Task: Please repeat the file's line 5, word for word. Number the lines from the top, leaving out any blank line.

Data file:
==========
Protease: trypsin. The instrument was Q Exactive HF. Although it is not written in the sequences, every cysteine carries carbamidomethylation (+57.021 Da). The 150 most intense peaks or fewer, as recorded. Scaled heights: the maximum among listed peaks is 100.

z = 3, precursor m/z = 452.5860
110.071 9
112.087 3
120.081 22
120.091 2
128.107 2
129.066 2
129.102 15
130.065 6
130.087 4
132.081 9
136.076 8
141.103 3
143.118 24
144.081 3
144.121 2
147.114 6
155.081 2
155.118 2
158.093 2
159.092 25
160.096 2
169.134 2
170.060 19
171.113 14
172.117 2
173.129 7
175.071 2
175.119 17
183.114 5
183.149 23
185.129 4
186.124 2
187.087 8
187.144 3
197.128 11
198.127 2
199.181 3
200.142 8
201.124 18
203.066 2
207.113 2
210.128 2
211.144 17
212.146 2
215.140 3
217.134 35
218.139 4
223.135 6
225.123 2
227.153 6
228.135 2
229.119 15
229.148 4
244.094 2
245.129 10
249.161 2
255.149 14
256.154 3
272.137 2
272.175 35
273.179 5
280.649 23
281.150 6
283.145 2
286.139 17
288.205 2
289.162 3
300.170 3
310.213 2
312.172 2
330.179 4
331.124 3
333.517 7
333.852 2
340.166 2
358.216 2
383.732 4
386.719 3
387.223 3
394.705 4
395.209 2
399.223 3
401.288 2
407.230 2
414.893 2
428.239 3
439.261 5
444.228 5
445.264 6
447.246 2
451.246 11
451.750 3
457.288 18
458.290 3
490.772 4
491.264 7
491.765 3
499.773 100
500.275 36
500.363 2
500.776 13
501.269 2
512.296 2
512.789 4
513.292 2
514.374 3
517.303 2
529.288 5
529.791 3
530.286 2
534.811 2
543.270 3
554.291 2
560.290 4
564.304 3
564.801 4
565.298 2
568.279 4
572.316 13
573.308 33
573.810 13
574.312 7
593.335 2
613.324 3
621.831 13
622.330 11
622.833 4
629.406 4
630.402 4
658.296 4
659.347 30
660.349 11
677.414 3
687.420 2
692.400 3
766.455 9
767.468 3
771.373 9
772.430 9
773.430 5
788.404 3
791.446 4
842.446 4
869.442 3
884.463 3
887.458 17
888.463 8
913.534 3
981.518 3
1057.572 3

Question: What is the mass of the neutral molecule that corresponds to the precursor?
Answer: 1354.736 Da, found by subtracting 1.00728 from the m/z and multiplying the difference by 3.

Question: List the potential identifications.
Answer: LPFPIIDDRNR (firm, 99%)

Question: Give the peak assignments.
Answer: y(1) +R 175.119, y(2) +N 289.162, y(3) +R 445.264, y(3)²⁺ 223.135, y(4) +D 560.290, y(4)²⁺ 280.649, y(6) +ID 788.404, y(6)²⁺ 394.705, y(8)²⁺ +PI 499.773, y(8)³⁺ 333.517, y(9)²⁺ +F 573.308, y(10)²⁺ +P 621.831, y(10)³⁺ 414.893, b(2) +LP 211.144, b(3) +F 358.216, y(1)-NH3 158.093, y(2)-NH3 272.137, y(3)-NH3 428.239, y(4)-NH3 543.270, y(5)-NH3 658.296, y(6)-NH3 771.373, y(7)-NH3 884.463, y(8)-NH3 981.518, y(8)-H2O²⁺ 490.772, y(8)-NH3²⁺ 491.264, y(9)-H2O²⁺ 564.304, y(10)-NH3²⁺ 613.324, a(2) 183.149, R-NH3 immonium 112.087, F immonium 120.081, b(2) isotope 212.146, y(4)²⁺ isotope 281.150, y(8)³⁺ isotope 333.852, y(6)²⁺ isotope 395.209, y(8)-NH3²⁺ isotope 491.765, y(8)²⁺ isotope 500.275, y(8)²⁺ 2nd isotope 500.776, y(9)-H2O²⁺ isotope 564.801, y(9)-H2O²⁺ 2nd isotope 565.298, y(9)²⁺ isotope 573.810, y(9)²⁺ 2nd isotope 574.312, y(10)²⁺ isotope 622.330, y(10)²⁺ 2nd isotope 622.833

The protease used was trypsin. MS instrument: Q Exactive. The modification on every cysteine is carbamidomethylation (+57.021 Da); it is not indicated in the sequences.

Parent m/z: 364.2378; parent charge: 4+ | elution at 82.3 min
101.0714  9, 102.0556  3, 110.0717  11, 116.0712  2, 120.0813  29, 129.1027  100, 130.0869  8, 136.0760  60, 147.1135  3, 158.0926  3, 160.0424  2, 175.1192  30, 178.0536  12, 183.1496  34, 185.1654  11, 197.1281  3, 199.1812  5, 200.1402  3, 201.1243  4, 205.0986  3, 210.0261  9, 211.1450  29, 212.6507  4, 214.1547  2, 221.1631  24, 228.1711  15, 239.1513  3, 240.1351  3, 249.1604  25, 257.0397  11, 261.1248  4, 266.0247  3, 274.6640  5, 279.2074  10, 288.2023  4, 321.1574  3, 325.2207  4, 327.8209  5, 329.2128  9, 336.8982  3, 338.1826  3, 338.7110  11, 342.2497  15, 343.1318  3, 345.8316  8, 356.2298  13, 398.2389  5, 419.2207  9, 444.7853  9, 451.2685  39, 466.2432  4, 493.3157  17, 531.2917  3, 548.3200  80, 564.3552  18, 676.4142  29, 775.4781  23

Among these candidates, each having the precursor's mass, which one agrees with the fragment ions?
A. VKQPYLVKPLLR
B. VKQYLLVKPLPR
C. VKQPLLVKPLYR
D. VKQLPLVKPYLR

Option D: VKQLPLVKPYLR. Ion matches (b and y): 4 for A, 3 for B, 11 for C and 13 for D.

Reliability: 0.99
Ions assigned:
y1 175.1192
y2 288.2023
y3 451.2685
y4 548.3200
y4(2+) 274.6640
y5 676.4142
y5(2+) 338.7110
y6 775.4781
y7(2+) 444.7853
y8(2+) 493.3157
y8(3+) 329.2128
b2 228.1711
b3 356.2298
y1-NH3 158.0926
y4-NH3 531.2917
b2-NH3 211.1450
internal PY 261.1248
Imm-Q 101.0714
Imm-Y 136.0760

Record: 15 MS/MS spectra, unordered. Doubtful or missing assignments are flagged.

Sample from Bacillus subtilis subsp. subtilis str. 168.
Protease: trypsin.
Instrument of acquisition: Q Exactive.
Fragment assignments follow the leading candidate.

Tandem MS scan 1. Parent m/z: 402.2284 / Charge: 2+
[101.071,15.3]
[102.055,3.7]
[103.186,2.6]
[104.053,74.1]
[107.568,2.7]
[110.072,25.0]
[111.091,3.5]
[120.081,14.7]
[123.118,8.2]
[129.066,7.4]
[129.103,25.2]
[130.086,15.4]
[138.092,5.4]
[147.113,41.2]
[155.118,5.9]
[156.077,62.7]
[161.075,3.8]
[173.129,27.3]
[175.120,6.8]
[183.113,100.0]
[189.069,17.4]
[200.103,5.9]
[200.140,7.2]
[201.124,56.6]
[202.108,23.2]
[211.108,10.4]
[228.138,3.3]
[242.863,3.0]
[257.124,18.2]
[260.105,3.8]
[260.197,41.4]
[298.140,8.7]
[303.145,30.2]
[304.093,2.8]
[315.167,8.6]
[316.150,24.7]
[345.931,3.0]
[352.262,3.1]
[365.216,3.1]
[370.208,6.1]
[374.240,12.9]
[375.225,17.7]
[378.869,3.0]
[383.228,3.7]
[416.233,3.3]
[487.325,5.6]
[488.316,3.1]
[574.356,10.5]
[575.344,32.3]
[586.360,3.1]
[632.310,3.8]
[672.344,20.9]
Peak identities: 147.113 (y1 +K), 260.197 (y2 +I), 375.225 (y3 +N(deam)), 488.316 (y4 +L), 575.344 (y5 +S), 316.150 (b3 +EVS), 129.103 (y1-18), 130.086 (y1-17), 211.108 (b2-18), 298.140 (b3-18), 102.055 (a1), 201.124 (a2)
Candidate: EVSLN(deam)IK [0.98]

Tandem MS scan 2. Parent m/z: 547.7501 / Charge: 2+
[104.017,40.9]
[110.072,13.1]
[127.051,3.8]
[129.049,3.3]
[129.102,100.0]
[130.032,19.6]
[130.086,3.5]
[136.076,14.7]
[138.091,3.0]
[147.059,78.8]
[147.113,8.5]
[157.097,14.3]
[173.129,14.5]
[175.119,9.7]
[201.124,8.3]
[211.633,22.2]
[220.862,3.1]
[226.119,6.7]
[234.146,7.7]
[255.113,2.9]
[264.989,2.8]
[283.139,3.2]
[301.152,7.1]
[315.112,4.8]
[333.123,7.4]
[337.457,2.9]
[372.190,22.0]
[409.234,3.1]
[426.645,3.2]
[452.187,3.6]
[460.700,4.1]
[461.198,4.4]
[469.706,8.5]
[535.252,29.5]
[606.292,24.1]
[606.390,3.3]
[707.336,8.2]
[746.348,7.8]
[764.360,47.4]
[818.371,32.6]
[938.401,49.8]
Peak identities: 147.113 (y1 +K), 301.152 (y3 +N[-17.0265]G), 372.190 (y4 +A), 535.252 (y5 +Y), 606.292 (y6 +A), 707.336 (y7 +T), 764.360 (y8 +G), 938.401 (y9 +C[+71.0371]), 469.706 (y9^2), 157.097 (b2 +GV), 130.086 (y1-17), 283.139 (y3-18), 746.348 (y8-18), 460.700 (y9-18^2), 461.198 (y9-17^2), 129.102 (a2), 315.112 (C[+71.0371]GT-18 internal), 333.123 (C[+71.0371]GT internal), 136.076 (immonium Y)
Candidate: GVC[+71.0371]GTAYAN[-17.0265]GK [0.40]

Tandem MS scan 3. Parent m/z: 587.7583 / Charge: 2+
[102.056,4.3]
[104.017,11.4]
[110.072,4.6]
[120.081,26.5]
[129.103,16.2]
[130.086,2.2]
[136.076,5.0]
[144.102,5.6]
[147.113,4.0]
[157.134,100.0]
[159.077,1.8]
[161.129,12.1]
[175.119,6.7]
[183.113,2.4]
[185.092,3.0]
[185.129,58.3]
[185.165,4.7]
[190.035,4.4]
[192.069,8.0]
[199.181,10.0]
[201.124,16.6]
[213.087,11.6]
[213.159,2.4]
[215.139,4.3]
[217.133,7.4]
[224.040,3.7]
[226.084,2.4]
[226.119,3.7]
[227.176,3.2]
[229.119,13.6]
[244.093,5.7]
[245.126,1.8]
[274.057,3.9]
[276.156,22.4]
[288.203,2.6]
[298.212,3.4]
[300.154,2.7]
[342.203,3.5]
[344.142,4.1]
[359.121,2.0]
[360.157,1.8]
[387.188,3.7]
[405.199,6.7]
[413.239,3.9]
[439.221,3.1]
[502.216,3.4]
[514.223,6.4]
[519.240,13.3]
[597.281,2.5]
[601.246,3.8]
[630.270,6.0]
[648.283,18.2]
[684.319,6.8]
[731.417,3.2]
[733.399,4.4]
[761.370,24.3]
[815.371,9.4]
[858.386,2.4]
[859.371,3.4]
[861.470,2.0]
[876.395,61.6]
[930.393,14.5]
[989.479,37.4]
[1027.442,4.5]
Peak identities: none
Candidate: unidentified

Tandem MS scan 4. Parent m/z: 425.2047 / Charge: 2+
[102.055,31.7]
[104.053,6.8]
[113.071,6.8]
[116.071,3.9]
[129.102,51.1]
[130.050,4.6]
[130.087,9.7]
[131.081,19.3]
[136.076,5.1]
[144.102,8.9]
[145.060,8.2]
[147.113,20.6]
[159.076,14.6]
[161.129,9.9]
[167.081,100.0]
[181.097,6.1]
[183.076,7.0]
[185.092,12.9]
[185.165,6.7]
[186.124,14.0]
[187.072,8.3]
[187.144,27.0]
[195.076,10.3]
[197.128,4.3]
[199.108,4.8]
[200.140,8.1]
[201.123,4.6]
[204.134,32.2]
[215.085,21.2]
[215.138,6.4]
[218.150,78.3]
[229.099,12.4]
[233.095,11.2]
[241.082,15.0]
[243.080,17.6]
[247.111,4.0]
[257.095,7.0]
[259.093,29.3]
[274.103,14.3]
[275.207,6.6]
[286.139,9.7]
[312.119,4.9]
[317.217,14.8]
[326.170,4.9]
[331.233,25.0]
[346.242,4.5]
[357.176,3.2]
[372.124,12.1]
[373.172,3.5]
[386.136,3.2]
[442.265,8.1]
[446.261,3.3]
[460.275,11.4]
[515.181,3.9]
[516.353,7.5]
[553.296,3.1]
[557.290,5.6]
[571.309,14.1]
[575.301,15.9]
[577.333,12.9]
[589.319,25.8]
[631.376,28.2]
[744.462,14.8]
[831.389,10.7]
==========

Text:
120.081 22